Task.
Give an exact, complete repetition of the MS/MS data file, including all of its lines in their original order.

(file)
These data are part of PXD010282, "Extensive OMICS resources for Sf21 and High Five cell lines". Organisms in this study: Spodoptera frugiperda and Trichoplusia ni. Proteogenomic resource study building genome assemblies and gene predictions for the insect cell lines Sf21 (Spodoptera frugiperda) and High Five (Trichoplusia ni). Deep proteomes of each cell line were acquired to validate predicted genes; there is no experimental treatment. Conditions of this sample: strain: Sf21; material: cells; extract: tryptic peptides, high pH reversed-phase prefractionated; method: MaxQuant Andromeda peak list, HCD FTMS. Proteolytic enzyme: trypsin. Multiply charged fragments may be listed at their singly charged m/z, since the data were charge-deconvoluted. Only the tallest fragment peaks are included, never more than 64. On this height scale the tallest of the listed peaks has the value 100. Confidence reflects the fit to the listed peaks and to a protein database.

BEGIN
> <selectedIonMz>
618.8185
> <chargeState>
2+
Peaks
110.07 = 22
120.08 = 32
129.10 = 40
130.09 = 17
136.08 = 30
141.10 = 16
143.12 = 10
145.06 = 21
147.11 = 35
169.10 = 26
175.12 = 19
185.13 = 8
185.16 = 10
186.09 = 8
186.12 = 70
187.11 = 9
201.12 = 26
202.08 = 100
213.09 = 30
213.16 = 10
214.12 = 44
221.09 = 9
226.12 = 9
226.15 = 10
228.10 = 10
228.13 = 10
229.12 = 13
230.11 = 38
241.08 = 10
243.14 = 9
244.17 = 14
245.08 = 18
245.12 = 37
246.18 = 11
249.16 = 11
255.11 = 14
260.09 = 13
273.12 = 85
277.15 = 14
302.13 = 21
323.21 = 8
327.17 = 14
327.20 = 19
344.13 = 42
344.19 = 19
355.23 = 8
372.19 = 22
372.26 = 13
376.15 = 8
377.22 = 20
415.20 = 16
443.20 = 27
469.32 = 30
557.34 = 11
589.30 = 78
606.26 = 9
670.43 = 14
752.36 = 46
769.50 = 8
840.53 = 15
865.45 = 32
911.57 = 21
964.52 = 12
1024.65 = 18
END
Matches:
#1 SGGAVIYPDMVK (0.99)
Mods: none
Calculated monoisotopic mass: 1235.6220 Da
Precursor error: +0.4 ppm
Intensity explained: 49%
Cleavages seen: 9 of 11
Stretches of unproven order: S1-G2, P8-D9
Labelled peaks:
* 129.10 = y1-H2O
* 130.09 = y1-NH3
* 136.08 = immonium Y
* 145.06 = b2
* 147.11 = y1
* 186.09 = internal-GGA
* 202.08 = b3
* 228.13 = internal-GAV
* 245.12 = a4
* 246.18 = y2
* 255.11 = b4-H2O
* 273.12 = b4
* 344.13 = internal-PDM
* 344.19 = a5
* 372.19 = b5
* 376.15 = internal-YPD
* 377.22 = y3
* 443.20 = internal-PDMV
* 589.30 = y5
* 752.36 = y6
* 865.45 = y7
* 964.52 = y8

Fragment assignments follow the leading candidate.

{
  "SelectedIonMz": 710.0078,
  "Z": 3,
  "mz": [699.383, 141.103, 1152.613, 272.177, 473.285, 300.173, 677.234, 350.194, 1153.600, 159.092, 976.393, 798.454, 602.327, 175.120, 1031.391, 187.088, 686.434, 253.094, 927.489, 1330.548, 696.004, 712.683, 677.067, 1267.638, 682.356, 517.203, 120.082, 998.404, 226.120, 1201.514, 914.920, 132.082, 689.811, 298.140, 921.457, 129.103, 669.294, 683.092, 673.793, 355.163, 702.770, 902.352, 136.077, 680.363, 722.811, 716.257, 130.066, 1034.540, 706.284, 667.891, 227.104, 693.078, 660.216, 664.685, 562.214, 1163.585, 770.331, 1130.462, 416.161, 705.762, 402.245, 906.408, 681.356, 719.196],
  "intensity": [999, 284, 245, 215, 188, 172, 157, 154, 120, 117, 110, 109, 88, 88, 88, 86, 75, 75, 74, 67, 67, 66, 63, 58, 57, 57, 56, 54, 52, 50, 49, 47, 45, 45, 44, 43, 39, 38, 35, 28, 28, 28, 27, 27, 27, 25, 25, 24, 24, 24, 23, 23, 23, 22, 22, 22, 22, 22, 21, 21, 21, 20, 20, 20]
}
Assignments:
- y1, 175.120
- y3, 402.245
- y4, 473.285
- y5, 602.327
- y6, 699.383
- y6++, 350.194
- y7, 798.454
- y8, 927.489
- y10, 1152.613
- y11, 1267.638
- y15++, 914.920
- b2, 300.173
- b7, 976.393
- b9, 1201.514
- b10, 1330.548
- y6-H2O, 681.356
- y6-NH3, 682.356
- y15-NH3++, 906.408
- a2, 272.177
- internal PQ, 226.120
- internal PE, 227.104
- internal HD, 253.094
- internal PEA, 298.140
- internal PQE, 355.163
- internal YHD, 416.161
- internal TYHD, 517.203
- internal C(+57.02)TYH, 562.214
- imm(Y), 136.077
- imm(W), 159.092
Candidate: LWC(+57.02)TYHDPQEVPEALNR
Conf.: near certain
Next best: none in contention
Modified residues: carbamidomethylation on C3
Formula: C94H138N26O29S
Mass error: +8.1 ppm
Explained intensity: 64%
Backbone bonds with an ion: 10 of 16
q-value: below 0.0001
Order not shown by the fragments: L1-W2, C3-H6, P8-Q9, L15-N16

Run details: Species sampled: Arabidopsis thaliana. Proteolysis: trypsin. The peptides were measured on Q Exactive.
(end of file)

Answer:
These data are part of PXD010282, "Extensive OMICS resources for Sf21 and High Five cell lines". Organisms in this study: Spodoptera frugiperda and Trichoplusia ni. Proteogenomic resource study building genome assemblies and gene predictions for the insect cell lines Sf21 (Spodoptera frugiperda) and High Five (Trichoplusia ni). Deep proteomes of each cell line were acquired to validate predicted genes; there is no experimental treatment. Conditions of this sample: strain: Sf21; material: cells; extract: tryptic peptides, high pH reversed-phase prefractionated; method: MaxQuant Andromeda peak list, HCD FTMS. Proteolytic enzyme: trypsin. Multiply charged fragments may be listed at their singly charged m/z, since the data were charge-deconvoluted. Only the tallest fragment peaks are included, never more than 64. On this height scale the tallest of the listed peaks has the value 100. Confidence reflects the fit to the listed peaks and to a protein database.

BEGIN
> <selectedIonMz>
618.8185
> <chargeState>
2+
Peaks
110.07 = 22
120.08 = 32
129.10 = 40
130.09 = 17
136.08 = 30
141.10 = 16
143.12 = 10
145.06 = 21
147.11 = 35
169.10 = 26
175.12 = 19
185.13 = 8
185.16 = 10
186.09 = 8
186.12 = 70
187.11 = 9
201.12 = 26
202.08 = 100
213.09 = 30
213.16 = 10
214.12 = 44
221.09 = 9
226.12 = 9
226.15 = 10
228.10 = 10
228.13 = 10
229.12 = 13
230.11 = 38
241.08 = 10
243.14 = 9
244.17 = 14
245.08 = 18
245.12 = 37
246.18 = 11
249.16 = 11
255.11 = 14
260.09 = 13
273.12 = 85
277.15 = 14
302.13 = 21
323.21 = 8
327.17 = 14
327.20 = 19
344.13 = 42
344.19 = 19
355.23 = 8
372.19 = 22
372.26 = 13
376.15 = 8
377.22 = 20
415.20 = 16
443.20 = 27
469.32 = 30
557.34 = 11
589.30 = 78
606.26 = 9
670.43 = 14
752.36 = 46
769.50 = 8
840.53 = 15
865.45 = 32
911.57 = 21
964.52 = 12
1024.65 = 18
END
Matches:
#1 SGGAVIYPDMVK (0.99)
Mods: none
Calculated monoisotopic mass: 1235.6220 Da
Precursor error: +0.4 ppm
Intensity explained: 49%
Cleavages seen: 9 of 11
Stretches of unproven order: S1-G2, P8-D9
Labelled peaks:
* 129.10 = y1-H2O
* 130.09 = y1-NH3
* 136.08 = immonium Y
* 145.06 = b2
* 147.11 = y1
* 186.09 = internal-GGA
* 202.08 = b3
* 228.13 = internal-GAV
* 245.12 = a4
* 246.18 = y2
* 255.11 = b4-H2O
* 273.12 = b4
* 344.13 = internal-PDM
* 344.19 = a5
* 372.19 = b5
* 376.15 = internal-YPD
* 377.22 = y3
* 443.20 = internal-PDMV
* 589.30 = y5
* 752.36 = y6
* 865.45 = y7
* 964.52 = y8

Fragment assignments follow the leading candidate.

{
  "SelectedIonMz": 710.0078,
  "Z": 3,
  "mz": [699.383, 141.103, 1152.613, 272.177, 473.285, 300.173, 677.234, 350.194, 1153.600, 159.092, 976.393, 798.454, 602.327, 175.120, 1031.391, 187.088, 686.434, 253.094, 927.489, 1330.548, 696.004, 712.683, 677.067, 1267.638, 682.356, 517.203, 120.082, 998.404, 226.120, 1201.514, 914.920, 132.082, 689.811, 298.140, 921.457, 129.103, 669.294, 683.092, 673.793, 355.163, 702.770, 902.352, 136.077, 680.363, 722.811, 716.257, 130.066, 1034.540, 706.284, 667.891, 227.104, 693.078, 660.216, 664.685, 562.214, 1163.585, 770.331, 1130.462, 416.161, 705.762, 402.245, 906.408, 681.356, 719.196],
  "intensity": [999, 284, 245, 215, 188, 172, 157, 154, 120, 117, 110, 109, 88, 88, 88, 86, 75, 75, 74, 67, 67, 66, 63, 58, 57, 57, 56, 54, 52, 50, 49, 47, 45, 45, 44, 43, 39, 38, 35, 28, 28, 28, 27, 27, 27, 25, 25, 24, 24, 24, 23, 23, 23, 22, 22, 22, 22, 22, 21, 21, 21, 20, 20, 20]
}
Assignments:
- y1, 175.120
- y3, 402.245
- y4, 473.285
- y5, 602.327
- y6, 699.383
- y6++, 350.194
- y7, 798.454
- y8, 927.489
- y10, 1152.613
- y11, 1267.638
- y15++, 914.920
- b2, 300.173
- b7, 976.393
- b9, 1201.514
- b10, 1330.548
- y6-H2O, 681.356
- y6-NH3, 682.356
- y15-NH3++, 906.408
- a2, 272.177
- internal PQ, 226.120
- internal PE, 227.104
- internal HD, 253.094
- internal PEA, 298.140
- internal PQE, 355.163
- internal YHD, 416.161
- internal TYHD, 517.203
- internal C(+57.02)TYH, 562.214
- imm(Y), 136.077
- imm(W), 159.092
Candidate: LWC(+57.02)TYHDPQEVPEALNR
Conf.: near certain
Next best: none in contention
Modified residues: carbamidomethylation on C3
Formula: C94H138N26O29S
Mass error: +8.1 ppm
Explained intensity: 64%
Backbone bonds with an ion: 10 of 16
q-value: below 0.0001
Order not shown by the fragments: L1-W2, C3-H6, P8-Q9, L15-N16

Run details: Species sampled: Arabidopsis thaliana. Proteolysis: trypsin. The peptides were measured on Q Exactive.